Fine details in sanitary vacuum conveyor design increase bottom line

March 2, 2022
Efficient cleaning with leading edge vacuum technologies such as clean-in-place filter receivers, systems with lift-mounted vacuum receivers and strategies for quick hose and filter changeouts decrease cleaning downtime and eliminate hazards.

In industries where stringent FDA and USDA sanitary regulations require extensive cleaning, incorporating time-saving details into vacuum conveyor designs can be critical to minimize downtime, and therefore, reduce costs and increase throughput.

Vacuum conveying is an economical and efficient method of transferring powders and bulk solid materials. Compared to other conveying methods, it can eliminate ergonomic hazards, reduce cleaning times, increase process speeds, maximize food safety and preserve formula accuracy. 

When a company is looking for a sanitary method to move bulk materials, there are several different technologies with sanitary design to choose from, but vacuum conveying is usually the best choice for sanitary transfer of powders. 

Enclosed vacuum conveyors prevent loose powder from becoming airborne. If a leak occurs in a vacuum conveying system, the leak will be inward, preventing fugitive dust from escaping into the environment. This makes vacuum conveyors the preferred method of transfer for sanitary environments where preventing combustible dust hazards and cross contamination is essential. 

Sanitary vacuum systems 

There are different thresholds of hygienic design based on specific industry guidelines required for food, pharmaceutical, nutraceutical or cosmetics manufacturers. Although the FDA does not specifically address hemp processing, the CBD extracted from hemp is classified as a drug, and processors should follow pharmaceutical guidelines. 

Sanitary and hygienic vacuum conveying systems, like standard conveying systems, have five basic components that come together to work as one: a pick-up point, convey tubing, a vacuum receiver, a vacuum producer and a control module.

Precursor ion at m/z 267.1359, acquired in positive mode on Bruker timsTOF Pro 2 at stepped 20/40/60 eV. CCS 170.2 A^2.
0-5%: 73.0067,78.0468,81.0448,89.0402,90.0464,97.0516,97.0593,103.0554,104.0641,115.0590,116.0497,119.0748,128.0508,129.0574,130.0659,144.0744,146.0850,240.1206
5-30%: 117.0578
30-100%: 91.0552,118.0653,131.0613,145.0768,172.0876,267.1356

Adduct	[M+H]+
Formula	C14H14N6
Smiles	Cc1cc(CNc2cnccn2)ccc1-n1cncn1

From the pick-up point, material flows through stainless steel convey tubes to the vacuum receiver, where the material is separated from the airstream by filters and collects at the bottom of the receiver to be discharged through a valve in the receiver’s bottom. The vacuum producer is the heart of a pneumatic conveying system and works with the control panel to manage material flow through the convey tubes to the vacuum filter receivers. 

What makes sanitary vacuum conveyors unique is that all parts and components must be sanitary, which means they are easy to clean and constructed with materials and fabrication techniques that meet current good manufacturing practices (cGMP). Food and drug manufacturing cGMPs specify general regulations for design, construction and fabrication of sanitary equipment. 

In the realm of vacuum conveying, there are certain baseline standards that set the trajectory of a sanitary system design, and every component must comply with the standards. Filters, gaskets, vacuum hoses and valves, all constructed of FDA-approved materials, should include certificates of conformance with project documentation. 

While all components included in systems comply with FDA regulations, more sophisticated valves, such as rotary valves and butterfly valves, are specialty designs unique to sanitation. For instance, rotary valves incorporate slide-out rotors and wafer, or butterfly valves, feature split-valve construction for easy sanitizing.